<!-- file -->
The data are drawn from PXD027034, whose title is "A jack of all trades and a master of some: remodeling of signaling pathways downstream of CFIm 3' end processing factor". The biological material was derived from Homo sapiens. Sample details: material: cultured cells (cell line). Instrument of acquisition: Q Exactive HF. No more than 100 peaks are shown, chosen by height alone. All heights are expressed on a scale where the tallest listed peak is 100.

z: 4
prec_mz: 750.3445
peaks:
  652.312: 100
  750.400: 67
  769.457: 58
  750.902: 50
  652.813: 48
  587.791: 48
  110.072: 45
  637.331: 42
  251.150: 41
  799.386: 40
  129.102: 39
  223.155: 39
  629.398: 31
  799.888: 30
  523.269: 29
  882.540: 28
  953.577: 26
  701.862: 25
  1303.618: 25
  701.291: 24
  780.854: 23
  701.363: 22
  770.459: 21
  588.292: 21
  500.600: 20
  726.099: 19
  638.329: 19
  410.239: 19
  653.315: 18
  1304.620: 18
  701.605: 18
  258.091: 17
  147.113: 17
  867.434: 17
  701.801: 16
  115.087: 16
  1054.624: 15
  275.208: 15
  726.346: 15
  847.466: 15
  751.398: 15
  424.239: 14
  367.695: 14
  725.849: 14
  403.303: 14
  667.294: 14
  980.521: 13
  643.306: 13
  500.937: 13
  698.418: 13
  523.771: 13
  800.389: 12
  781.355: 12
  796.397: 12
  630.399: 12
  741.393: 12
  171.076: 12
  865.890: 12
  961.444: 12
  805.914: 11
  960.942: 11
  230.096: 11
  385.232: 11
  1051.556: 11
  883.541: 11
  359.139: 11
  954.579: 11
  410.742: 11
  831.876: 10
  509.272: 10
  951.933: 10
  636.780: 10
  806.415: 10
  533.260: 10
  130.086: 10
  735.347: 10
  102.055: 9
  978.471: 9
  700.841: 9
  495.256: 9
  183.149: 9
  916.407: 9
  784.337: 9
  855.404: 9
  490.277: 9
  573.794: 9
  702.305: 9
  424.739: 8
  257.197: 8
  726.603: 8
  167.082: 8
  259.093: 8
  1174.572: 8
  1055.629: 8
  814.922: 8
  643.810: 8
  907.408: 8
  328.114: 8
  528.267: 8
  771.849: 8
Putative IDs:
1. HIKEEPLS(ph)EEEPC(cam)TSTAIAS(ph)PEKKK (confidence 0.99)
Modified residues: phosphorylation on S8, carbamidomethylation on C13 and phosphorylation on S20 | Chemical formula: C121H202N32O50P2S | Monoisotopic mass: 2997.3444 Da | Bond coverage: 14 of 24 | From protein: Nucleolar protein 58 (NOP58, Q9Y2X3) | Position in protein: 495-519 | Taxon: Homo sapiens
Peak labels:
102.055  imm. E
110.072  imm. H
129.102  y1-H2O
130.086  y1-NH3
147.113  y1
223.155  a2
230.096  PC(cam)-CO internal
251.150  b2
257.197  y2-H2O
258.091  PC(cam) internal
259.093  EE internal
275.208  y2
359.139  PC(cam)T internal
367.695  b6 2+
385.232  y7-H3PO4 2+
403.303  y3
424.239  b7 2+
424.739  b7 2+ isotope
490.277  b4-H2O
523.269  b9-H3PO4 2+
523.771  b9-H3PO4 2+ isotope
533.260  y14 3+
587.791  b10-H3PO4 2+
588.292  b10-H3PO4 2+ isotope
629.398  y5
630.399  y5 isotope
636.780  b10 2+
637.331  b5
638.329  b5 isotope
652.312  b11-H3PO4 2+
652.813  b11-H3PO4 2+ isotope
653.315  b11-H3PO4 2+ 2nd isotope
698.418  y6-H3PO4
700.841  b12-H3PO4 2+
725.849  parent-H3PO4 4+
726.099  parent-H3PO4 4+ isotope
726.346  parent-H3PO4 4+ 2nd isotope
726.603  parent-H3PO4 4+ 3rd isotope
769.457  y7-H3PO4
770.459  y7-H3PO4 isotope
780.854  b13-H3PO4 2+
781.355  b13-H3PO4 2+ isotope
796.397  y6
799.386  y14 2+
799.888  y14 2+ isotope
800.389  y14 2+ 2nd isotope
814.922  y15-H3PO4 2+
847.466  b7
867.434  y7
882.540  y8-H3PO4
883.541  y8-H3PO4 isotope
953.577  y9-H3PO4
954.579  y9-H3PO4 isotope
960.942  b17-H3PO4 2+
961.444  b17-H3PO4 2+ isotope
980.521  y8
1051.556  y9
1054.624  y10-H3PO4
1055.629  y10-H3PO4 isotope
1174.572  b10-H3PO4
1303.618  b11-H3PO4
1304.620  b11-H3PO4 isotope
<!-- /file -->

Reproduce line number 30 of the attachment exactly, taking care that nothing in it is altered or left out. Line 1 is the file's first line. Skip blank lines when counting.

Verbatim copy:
  726.099: 19